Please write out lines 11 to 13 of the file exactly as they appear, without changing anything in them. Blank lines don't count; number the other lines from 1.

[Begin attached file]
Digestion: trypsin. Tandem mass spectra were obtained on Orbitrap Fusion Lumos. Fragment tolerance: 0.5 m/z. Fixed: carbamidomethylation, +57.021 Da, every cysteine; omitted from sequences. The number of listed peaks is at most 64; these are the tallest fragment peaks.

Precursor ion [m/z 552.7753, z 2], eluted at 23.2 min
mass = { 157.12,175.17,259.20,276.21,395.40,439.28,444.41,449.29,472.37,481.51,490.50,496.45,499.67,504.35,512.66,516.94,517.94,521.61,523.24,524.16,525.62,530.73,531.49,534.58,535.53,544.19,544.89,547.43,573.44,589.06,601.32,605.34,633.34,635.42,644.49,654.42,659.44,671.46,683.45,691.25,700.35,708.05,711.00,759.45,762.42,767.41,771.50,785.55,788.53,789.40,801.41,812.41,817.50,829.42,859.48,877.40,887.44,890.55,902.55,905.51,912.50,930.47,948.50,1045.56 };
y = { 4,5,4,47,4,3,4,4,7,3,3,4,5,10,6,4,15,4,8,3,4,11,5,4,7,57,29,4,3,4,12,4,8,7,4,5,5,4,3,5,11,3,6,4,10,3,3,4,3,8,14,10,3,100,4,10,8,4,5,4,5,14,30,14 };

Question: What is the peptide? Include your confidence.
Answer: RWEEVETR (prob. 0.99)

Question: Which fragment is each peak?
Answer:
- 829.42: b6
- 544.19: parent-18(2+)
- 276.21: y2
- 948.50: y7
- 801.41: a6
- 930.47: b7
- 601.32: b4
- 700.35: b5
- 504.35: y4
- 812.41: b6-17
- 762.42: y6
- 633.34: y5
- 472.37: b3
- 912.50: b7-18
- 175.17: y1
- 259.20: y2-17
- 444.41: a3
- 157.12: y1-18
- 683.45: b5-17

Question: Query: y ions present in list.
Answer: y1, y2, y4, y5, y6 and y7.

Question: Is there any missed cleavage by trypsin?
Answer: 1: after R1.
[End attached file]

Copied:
- 276.21: y2
- 948.50: y7
- 801.41: a6